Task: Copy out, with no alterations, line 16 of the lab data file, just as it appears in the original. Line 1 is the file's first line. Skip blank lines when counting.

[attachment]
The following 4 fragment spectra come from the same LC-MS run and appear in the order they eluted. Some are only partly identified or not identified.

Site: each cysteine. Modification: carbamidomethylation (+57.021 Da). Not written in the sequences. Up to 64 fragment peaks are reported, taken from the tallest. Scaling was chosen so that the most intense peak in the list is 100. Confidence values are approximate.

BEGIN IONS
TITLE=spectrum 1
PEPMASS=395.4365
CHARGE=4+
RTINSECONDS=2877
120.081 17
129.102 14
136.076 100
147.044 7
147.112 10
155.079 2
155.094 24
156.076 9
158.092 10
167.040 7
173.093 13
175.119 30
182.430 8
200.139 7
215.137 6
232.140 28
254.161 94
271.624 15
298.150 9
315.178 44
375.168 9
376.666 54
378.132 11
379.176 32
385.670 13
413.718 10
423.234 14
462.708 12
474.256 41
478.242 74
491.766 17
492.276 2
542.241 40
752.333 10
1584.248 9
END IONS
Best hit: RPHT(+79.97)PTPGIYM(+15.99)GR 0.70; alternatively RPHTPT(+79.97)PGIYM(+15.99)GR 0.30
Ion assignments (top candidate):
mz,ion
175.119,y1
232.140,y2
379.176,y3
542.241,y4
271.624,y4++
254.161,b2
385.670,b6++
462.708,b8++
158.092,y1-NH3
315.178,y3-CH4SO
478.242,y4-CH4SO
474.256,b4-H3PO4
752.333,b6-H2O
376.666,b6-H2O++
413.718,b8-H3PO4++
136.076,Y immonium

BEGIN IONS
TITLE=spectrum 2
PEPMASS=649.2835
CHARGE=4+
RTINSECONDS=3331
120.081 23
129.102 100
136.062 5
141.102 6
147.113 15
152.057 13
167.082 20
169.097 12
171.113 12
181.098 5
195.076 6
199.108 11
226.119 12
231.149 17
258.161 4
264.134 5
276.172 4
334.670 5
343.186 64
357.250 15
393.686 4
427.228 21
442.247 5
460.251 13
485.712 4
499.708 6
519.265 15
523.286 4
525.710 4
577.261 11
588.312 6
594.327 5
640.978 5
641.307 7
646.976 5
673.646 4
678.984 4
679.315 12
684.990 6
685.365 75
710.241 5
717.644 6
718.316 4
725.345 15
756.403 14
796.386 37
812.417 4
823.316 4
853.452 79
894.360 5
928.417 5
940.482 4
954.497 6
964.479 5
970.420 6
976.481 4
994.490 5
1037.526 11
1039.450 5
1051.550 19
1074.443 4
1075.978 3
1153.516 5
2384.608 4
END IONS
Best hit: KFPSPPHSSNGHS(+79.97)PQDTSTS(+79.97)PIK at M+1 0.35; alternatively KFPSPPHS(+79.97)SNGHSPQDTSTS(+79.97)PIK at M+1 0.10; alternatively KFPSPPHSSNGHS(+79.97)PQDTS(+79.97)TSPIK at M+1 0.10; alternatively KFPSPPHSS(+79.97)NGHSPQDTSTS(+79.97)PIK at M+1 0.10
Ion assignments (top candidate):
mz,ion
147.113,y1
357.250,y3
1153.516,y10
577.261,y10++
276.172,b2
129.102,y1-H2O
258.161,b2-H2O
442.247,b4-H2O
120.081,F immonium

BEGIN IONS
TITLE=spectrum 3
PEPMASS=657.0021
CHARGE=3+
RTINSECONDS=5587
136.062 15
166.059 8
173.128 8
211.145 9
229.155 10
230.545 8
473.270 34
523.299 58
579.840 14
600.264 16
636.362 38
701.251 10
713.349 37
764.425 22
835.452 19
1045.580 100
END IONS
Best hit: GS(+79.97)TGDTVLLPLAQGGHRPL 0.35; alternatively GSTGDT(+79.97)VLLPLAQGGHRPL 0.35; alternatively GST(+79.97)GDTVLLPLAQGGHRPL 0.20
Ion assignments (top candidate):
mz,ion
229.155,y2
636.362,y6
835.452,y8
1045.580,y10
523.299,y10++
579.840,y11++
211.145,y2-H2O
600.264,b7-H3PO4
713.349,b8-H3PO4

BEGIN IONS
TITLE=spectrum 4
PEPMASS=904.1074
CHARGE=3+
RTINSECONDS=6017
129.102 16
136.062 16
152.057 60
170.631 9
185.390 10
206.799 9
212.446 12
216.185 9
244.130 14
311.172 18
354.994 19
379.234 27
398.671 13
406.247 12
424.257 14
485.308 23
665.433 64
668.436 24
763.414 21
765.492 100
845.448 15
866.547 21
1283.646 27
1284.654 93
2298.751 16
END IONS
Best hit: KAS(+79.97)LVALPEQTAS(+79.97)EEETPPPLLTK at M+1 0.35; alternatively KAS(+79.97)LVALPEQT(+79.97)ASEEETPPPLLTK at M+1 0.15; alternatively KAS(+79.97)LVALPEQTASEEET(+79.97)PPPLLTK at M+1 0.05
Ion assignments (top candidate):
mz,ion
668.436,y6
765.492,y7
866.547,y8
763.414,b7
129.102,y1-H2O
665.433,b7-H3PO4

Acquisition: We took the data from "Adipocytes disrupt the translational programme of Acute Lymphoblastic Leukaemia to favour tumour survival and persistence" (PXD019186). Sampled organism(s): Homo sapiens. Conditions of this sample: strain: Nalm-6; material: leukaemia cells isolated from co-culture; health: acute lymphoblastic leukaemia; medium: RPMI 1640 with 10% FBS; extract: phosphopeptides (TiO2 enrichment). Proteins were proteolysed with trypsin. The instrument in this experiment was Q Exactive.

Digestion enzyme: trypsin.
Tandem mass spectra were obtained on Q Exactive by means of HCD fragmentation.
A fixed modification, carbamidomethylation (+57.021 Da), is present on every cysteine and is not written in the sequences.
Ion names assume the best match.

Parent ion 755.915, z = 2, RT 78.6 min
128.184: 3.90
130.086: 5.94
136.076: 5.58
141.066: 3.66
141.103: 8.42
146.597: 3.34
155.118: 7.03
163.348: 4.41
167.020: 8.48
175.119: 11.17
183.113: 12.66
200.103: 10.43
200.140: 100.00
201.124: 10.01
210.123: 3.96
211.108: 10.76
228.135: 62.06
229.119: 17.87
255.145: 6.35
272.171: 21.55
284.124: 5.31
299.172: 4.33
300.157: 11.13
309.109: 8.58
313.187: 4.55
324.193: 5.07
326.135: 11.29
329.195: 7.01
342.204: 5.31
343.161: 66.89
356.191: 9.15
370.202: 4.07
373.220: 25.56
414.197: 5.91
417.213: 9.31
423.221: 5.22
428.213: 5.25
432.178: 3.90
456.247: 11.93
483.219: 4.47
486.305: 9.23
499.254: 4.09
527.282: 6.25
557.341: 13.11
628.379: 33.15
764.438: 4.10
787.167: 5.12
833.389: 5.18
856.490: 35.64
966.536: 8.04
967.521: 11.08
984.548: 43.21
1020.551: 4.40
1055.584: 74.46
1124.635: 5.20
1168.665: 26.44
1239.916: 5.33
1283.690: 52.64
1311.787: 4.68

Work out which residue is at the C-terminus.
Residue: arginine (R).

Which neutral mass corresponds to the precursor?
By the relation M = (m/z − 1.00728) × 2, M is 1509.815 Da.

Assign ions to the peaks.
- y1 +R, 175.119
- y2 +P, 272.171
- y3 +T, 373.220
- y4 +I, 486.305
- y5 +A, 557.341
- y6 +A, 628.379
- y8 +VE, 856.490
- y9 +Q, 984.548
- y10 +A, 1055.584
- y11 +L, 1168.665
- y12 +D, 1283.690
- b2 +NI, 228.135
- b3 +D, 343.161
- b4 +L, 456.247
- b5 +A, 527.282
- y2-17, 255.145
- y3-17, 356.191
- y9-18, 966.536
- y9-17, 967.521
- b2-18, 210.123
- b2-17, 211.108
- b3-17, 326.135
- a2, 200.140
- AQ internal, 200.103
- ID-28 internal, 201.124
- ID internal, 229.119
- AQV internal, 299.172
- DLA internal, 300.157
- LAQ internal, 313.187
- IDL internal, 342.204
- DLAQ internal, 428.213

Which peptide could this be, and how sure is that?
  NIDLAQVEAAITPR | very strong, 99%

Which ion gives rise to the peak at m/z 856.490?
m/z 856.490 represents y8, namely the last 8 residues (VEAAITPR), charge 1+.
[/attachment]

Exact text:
158.092 10